This summer, in the midst of the ALS challenge, where people were asking friends to dump buckets of ice over their heads or donate money toward ALS research, I overheard a conversation that would have been funny if it hadn’t been so depressing. Two people were walking along, complaining about how a mutual friend had challenged them. One of them was absolutely repulsed: “Why would I want to do that? I’m not going to donate money. I spend my money on myself!”
How do we fare? Do we do with it the very thing we say we despise in the powerful, keeping it all to ourselves? Or do we have the wisdom to seek counsel? Do we use these resources to make the world a better place by sharing it with others?
For Solomon, in the midst of unrivaled power, there is humility. And that alone is reason to celebrate.
The second moment to lift up is the moment that the two women appear before Solomon. Whatever it was that led these women into a life of prostitution, we know that they would not be worthy of much consideration in their own society. By the time Jesus arrives on the scene, prostitutes are lumped in with lepers and tax collectors as those to be disregarded – the very people with whom Jesus decided to spend the bulk of his time. But even in Solomon’s time, there is this glimpse of radical inclusion. A king hears the pleas of two people on the margins – if even that close – of society. And rather than dismissing them, he reasons out a way to determine some semblance of righteousness and justice.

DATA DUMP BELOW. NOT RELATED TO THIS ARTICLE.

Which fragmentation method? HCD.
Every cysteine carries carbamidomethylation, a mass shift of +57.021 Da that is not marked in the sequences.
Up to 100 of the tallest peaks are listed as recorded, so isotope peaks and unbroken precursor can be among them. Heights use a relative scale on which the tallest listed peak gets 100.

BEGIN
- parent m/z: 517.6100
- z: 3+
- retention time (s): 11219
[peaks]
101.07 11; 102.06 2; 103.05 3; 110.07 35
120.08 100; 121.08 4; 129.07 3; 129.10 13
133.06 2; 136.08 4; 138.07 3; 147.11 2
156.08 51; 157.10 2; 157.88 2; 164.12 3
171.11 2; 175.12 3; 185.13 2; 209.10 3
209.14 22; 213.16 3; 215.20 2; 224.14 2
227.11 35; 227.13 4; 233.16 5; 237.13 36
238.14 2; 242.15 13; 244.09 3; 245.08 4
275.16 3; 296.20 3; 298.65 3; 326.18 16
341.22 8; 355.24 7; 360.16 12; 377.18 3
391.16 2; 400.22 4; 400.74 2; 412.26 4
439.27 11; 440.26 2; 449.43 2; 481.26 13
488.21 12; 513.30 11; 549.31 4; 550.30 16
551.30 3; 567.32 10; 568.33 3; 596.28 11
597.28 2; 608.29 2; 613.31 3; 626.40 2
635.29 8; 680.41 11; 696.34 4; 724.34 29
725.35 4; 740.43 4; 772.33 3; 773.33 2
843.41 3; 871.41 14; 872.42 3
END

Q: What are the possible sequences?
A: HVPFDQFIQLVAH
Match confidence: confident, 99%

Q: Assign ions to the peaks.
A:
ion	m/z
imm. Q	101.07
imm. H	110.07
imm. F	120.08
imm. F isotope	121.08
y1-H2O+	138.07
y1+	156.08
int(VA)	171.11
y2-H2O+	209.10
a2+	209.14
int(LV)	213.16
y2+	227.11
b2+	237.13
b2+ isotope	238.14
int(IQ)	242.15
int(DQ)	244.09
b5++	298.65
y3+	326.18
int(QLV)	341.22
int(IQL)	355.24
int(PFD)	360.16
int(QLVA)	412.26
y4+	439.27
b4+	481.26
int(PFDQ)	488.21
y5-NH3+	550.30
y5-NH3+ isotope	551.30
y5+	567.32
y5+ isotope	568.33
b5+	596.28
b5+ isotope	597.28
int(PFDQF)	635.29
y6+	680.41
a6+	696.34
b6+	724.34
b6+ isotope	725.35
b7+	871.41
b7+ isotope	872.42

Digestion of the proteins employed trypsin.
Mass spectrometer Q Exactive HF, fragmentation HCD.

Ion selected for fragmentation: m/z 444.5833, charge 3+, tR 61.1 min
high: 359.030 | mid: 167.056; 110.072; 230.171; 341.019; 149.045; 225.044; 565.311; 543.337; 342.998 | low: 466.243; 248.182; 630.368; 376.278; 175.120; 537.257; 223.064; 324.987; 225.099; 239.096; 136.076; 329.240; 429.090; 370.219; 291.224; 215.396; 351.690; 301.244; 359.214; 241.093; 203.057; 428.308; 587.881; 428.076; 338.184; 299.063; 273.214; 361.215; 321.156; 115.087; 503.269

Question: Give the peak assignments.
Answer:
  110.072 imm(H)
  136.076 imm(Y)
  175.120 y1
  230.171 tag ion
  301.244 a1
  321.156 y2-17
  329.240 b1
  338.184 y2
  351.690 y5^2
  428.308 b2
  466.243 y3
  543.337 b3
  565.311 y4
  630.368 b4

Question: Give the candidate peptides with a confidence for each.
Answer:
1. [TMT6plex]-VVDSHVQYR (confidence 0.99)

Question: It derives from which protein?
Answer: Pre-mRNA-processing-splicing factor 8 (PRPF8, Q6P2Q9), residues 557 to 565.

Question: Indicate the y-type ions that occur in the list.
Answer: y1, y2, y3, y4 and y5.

How do we rate? Do we have the same mind when it comes to applying God’s sense of compassion? Do we embody the things we say we believe, that all of humanity is created in the image of God? That Christ’s ministry was on behalf of a whole world beloved of God, and unconditionally so? Do we put conditions on those whom we will treat with respect or treat as human? Or do we deal fairly with others, even if they don’t or won’t deal fairly with us?
For Solomon, even on the throne of glory, there is equality. And that, again, is reason to celebrate.